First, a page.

Uganda has received planes and technical experts to begin conducting an aerial assessment of its mineral wealth beneath the Karamoja sub region.
This development comes at a time there are concerns that Uganda exports more gold than it actually mines.
According to Dr Mary Kitutu, Energy and Minerals Minister, the data on the type, quality and quantities of minerals available under the ground across Karamoja, will be identified over the next one year.
Details also indicate that a massive U$20million has been injected for this aggressive aerial mineral magnetic survey on the resource rich Karamoja sub region.
Uganda Chamber of Mines and Petroleum, says this development will grow investor confidence, shake off speculators and elevate the country on a commercial pedestal for harnessing the mineral resource.
Gold exports more than doubled in the period between January 2018 and January 2019, according to data from Bank of Uganda (BoU).
According to official statistics, gold exports surged to $514m in 2018 from less than $10m a decade ago. In 2018 gold surpassed coffee as Uganda’s biggest earner of foreign currency.
The east African country shipped $1.25-billion worth of gold in 2019, compared with $514.8 million exported in the previous 12 months.
Uganda’s gold exports, according to Bank of Uganda, during December 2019 and November 2020 grew to 34,450 kilogrammes from 27,025kgs.
Despite skepticism that Uganda may be obtaining gold from conflict sites in the region, Adam Mugume, executive director in charge of research at the central Bank of Uganda, told reporters the spike in export volumes was due to a growing international demand for gold and a boost in Uganda’s refining capacity.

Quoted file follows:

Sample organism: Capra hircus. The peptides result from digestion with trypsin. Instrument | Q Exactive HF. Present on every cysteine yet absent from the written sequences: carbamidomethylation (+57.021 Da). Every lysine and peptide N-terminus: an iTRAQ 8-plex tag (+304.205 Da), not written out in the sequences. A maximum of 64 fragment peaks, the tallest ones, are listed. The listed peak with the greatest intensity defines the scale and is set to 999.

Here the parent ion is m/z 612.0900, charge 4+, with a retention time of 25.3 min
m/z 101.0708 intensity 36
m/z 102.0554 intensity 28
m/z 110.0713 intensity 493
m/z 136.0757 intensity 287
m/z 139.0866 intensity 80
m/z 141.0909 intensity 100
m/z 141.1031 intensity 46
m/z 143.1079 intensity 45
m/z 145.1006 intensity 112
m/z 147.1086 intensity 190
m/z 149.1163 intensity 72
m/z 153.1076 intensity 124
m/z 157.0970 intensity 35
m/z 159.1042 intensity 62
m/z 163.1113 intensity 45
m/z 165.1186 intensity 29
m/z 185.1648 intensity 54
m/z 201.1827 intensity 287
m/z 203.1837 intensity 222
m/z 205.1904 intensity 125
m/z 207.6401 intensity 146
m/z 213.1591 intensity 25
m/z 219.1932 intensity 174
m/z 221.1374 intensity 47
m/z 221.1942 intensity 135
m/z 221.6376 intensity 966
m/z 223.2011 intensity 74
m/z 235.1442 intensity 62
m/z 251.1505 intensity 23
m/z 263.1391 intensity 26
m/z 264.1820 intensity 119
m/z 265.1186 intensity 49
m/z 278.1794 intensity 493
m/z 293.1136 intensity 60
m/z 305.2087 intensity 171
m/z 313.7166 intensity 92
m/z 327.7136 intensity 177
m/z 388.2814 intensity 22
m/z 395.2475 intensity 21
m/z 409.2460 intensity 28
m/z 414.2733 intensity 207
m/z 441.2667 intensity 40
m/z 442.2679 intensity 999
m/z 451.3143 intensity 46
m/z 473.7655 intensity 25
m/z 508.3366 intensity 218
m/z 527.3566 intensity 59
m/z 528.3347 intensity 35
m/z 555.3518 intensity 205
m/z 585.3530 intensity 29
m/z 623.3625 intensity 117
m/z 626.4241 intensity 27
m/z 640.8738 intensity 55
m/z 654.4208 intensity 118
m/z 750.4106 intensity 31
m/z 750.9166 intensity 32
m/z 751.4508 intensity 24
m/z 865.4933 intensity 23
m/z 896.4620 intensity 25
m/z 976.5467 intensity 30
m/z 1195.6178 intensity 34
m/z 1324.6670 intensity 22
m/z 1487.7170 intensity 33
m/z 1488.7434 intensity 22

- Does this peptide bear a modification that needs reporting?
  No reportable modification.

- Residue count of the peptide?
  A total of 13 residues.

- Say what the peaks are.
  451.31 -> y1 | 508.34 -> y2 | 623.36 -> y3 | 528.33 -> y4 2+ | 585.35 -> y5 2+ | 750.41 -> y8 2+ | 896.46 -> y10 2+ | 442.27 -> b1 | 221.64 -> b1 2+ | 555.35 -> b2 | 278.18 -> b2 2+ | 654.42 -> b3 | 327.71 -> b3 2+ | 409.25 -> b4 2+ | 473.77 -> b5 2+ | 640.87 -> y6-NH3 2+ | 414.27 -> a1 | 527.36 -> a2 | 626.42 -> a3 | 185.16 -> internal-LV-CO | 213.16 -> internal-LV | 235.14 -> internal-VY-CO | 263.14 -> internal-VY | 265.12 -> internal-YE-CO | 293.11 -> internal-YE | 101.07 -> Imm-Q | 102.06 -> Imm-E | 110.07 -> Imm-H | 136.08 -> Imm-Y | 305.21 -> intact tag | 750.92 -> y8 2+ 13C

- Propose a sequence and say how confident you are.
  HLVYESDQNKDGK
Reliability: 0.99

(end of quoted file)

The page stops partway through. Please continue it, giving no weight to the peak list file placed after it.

Shipments of gold had been negligible for Uganda but they started to rise sharply after a major refiner, Africa Gold Refinery, opened shop in 2016.
Uganda’s gold shipments stood at under $10-million about decade ago, but in 2018 gold for the first time overtook coffee as Uganda’s biggest export.
Three more smaller refineries have since been commissioned, adding to the country’s processing capacity and allowing Uganda to slowly emerge as a regional gold trading hub despite low domestic production of the metal.
Mugume estimated Uganda’s own domestic gold production, mostly dominated by small-scale wildcat miners, at less than $50-million.
The four refineries source their gold from regional countries, including Democratic Republic of Congo, where rights activists previously blamed parts of the mineral trade for fuelling militia violence.
Mugume said the 2019 jump in exports was also caused by the large consignment of gold that the African Gold Refinery imported from sanctions-hit Venezuela and subsequently re-exported.